AUGUSTA, Maine — Pennsylvania’s auditor general said Monday that he doubts how well the Maine Department of Health and Human Services vetted a company that it awarded a nearly $1 million no-bid contract to in September.
Meanwhile, two committees of the Maine Legislature are expected to discuss the contract this week. On Tuesday, the contract will be the topic of a discussion for the Legislature’s Health and Human Services Committee, while the budget-writing Appropriations Committee expects to take up the contract and the status of the study on Thursday.
The Alexander Group, headed by Gary Alexander, was awarded the $925,000 contract by the state’s Department of Health and Human Services to study Maine’s welfare system, including the possible expansion of MaineCare, the state’s Medicaid system. The contract calls for the group to issue a series of reports between December 2013 and May 2014.
The first part of that study on the Medicaid expansion had a target date of Dec. 1, but as of Monday, Dec. 9, the report had not been filed with DHHS, according to the department’s spokesman, John Martins.
Martins also said via email Monday that officials from DHHS would not be attending the committee meetings this week, despite being invited to do so.
Gary Alexander served as Pennsylvania’s secretary of public welfare until February 2013, when he resigned to pursue opportunities in the private sector, according to the Associated Press.
Just weeks after his resignation, Republican Gov. Tom Corbett’s administration fired three other of the department’s top officials.
During and after his tenure, Alexander was an outspoken opponent of the proposed expansion of Medicaid under the federal Patient Protection and Affordable Care Act, also known as Obamacare.
A November report issued by Pennsylvania Auditor General Eugene DePasquale showed mismanagement of a portion of that state’s Medicaid system by Alexander and his staff cost the state an estimated $7 million in increased costs.
DePasquale said Monday he found Maine’s decision to contract Alexander’s company “amazing.”
“I’m sitting here thinking, ‘OK, what type of background check was done on this?’” DePasquale said. “Certainly nobody contacted the state of Pennsylvania about him. He left this state, we do this audit, it was well-documented this was a major problem and literally on the heels of our audit coming out, he was hired by Maine.”
DePasquale said nobody from Maine’s DHHS made any attempt to check with his office on Alexander’s tenure in a leadership role in Pennsylvania.
“That is a record that should have been known prior to people hiring him,” DePasquale said.
Republicans, however are dismissive of DePasquale’s criticism, noting DePasquale is a liberal Democrat who won statewide election by a thin margin in 2012.
Adrienne Bennett, the press secretary for Maine’s Republican Gov. Paul LePage, declined comment on the issue Monday.
“His interests only lie in pursuing a liberal agenda,” a spokesman for LePage’s re-election campaign said of DePasquale Monday via email.
Meanwhile, Martins in his email message Monday said the contract for Alexander’s company was awarded, “based on their unique qualifications and we followed the guidelines for this contract as provided by the Department of Administrative and Financial Services.”
Maine Democratic legislative leaders complained that LePage’s administration and officials within the Department of Health and Human Services were avoiding addressing their concerns.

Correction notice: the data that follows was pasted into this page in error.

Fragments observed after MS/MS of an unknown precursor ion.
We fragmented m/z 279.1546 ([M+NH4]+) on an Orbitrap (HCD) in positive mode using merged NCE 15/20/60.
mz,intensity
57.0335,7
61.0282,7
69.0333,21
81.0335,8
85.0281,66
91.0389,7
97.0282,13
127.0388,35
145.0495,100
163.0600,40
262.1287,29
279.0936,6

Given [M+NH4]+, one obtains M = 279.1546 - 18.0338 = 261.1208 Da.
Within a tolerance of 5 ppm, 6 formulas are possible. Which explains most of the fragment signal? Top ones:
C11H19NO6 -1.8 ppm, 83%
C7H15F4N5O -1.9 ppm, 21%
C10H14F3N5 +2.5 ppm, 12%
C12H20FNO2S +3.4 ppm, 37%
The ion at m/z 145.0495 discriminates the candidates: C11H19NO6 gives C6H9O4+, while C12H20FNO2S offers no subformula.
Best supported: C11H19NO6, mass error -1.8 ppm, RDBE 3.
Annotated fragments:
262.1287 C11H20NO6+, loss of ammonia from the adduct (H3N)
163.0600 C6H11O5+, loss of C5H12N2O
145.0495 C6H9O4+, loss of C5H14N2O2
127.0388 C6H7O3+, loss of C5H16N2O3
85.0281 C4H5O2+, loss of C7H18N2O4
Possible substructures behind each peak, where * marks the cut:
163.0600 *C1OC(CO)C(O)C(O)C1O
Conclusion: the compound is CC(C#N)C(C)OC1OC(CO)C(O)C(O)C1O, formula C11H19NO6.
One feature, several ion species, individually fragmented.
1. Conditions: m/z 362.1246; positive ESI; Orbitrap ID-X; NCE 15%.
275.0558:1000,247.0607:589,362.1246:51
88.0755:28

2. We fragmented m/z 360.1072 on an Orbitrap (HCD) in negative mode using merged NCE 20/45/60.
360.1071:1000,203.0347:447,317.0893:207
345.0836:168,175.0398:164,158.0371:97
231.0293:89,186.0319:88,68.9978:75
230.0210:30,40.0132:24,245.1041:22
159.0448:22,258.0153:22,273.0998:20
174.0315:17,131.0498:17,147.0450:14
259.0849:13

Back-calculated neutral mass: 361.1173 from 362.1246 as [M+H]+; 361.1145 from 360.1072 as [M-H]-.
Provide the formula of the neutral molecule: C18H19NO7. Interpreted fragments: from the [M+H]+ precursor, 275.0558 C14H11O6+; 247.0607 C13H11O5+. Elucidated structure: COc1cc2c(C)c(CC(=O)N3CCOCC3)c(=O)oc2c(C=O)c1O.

State Rep. Peggy Rotundo, D-Lewiston, who co-chairs the Appropriations Committee, said even if Alexander’s company had been vetted, the large price tag on the contract should have been disclosed. The contract was signed in September but not made public until November.
“The awarding of a no-bid contract that uses taxpayer dollars is terrible management and not worthy of the trust of the people of Maine,” Rotundo said. “It’s very disturbing.”
Rotundo, a long-serving member of the Appropriations Committee, said she could not recall if any other governor, Democratic or otherwise, had ever awarded a no-bid contract for that much money.
“In those years that I’ve been on Appropriations, I do not recall anyone raising a concern about a $1 million contract going to a political buddy of the governor’s,” Rotundo said. “I think had that been the case somebody would have raised that as an issue.”
Rotundo called the Alexander Group contract the latest example of mismanagement within DHHS.
“There’s a track record here of mismanagement,” Rotundo said. She said the contract, safety problems at the state-operated Riverview Psychiatric Center and ongoing difficulties resulting from LePage administration changes to the state’s nonemergency ride program for MaineCare patients were all stacking up.
“And that’s deeply concerning to us,” Rotundo said. “It’s very troubling and the people of Maine should be very troubled.”
State Sen. Margaret Craven, D-Lewiston, the co-chairwoman of the Legislature’s Health and Human Service Committee, said her committee would be discussing the same issues Tuesday. She also attacked the LePage administration’s mismanagement of state resources and accused him of cronyism.
“For the price of Gov. LePage’s tea party crony, the state could have hired 23 people at Riverview — and we’d be one step closer toward getting recertified and [recouping] the $20 million we’ve already lost,” Craven said in a prepared statement. “Decisions like these do nothing to help the people of Maine or the financial health of our state.”